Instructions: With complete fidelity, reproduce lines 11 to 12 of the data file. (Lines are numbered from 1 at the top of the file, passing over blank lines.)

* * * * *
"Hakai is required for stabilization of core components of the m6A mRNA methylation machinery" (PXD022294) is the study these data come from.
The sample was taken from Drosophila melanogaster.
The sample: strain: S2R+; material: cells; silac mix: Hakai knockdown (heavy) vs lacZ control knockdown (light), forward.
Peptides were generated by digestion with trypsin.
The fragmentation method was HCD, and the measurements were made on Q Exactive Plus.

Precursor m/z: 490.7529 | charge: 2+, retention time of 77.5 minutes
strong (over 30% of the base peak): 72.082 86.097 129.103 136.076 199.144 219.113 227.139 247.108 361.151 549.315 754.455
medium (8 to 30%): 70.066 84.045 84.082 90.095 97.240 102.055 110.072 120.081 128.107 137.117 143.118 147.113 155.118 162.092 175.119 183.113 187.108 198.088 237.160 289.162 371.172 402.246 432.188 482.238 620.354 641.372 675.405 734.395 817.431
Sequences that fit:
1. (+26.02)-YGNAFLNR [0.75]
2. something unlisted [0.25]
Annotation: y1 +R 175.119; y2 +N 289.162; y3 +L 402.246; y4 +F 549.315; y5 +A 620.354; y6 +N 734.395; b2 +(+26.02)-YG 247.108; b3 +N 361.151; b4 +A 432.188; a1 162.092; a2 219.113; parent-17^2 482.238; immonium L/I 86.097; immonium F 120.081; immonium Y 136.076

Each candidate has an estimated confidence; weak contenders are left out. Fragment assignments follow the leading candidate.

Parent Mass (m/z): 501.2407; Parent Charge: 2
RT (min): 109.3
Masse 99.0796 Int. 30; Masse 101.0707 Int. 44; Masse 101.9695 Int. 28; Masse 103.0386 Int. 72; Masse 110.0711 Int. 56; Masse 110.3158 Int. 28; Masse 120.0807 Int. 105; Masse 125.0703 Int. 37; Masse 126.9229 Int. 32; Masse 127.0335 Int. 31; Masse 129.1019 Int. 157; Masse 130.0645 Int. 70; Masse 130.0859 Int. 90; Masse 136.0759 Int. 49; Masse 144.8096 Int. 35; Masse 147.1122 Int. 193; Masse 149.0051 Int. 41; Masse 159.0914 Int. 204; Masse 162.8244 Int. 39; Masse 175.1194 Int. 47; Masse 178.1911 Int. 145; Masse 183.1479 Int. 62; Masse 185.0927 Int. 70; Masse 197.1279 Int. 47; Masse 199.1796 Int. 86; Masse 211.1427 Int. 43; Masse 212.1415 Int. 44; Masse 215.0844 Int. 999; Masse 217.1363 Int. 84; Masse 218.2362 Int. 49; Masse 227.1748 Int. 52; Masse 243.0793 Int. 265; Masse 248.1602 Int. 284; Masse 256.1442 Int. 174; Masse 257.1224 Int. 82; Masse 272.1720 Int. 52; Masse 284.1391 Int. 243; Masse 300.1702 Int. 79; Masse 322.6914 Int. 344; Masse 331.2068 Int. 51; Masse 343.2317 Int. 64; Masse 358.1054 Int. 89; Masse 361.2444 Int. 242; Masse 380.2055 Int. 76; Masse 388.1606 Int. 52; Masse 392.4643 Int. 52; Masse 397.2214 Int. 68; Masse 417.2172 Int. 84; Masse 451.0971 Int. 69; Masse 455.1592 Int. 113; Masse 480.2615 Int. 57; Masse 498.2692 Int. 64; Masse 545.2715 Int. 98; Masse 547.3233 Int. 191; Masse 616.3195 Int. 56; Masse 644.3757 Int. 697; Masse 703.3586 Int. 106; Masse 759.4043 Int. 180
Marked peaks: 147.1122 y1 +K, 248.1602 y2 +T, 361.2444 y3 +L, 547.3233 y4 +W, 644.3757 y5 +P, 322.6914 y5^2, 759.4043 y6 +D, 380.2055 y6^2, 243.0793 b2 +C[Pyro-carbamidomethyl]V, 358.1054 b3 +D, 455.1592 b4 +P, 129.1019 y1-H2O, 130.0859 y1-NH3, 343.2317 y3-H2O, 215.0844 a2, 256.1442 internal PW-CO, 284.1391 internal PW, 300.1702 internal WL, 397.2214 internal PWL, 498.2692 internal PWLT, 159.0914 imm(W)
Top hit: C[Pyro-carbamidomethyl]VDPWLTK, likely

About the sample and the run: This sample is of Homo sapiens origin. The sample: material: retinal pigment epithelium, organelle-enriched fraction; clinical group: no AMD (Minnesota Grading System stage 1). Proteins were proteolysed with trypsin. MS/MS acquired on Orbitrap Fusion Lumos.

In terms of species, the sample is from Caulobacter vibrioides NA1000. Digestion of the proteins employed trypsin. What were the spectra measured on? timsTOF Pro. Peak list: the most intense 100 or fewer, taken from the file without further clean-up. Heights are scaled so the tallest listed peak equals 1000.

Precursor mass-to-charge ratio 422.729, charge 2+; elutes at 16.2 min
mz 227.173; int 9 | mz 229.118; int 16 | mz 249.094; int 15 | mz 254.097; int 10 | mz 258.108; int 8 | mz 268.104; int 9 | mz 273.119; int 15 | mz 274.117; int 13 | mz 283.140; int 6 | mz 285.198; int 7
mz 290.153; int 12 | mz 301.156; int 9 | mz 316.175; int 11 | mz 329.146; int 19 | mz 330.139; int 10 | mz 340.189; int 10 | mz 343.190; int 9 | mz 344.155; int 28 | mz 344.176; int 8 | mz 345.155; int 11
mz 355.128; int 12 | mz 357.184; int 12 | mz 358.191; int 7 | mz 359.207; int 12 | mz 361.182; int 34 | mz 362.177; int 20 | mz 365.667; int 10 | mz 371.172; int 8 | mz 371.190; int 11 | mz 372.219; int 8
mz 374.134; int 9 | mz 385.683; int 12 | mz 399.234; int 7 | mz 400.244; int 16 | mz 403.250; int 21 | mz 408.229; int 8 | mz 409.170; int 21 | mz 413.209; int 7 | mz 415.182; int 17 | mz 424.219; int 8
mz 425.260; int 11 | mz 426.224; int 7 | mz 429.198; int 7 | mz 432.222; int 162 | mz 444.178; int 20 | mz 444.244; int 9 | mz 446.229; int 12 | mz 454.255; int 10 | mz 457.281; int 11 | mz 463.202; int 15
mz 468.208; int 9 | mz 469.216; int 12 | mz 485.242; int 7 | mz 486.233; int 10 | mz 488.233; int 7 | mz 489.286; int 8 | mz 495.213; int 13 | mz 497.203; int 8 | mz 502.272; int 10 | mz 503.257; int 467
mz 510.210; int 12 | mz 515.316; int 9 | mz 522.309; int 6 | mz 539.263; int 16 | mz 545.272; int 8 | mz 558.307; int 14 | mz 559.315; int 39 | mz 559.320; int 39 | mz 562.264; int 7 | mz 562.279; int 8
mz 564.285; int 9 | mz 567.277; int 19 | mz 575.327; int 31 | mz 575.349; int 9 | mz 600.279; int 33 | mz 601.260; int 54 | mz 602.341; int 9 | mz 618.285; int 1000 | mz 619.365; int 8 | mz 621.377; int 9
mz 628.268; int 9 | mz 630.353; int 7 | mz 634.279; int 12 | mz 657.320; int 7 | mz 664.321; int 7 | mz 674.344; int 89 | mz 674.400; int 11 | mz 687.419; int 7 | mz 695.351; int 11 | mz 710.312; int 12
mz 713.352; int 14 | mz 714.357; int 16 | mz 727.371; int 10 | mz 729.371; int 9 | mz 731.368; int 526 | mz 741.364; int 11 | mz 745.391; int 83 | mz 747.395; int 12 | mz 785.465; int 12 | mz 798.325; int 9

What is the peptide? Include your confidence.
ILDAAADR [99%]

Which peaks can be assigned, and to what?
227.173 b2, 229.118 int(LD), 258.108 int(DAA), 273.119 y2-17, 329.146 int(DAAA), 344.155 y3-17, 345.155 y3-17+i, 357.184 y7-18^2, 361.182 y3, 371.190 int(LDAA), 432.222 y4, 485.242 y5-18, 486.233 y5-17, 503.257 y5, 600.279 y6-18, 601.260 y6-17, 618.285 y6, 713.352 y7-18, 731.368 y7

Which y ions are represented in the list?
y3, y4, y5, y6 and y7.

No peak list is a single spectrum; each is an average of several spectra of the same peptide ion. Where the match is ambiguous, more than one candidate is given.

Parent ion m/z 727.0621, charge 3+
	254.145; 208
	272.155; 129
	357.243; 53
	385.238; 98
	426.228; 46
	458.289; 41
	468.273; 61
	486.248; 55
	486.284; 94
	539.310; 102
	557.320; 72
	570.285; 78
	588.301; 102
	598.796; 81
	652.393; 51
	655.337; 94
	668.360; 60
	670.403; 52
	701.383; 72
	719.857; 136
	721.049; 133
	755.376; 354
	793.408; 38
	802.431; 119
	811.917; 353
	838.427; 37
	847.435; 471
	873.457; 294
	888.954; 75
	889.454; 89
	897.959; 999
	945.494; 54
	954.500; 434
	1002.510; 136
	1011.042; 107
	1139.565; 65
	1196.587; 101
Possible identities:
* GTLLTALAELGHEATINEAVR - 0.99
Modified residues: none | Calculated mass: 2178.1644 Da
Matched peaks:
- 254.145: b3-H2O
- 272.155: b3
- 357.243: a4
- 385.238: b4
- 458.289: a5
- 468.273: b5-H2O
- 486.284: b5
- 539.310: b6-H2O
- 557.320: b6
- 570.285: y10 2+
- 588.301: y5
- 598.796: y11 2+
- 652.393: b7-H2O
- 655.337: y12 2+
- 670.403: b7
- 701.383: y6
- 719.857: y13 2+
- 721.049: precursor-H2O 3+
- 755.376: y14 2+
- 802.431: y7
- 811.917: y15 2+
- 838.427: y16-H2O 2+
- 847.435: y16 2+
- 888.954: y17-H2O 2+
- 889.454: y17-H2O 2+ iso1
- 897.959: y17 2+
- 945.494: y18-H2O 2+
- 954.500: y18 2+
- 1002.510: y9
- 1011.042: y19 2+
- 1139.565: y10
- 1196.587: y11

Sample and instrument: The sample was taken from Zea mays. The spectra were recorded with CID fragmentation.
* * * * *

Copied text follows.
2. something unlisted [0.25]
Annotation: y1 +R 175.119; y2 +N 289.162; y3 +L 402.246; y4 +F 549.315; y5 +A 620.354; y6 +N 734.395; b2 +(+26.02)-YG 247.108; b3 +N 361.151; b4 +A 432.188; a1 162.092; a2 219.113; parent-17^2 482.238; immonium L/I 86.097; immonium F 120.081; immonium Y 136.076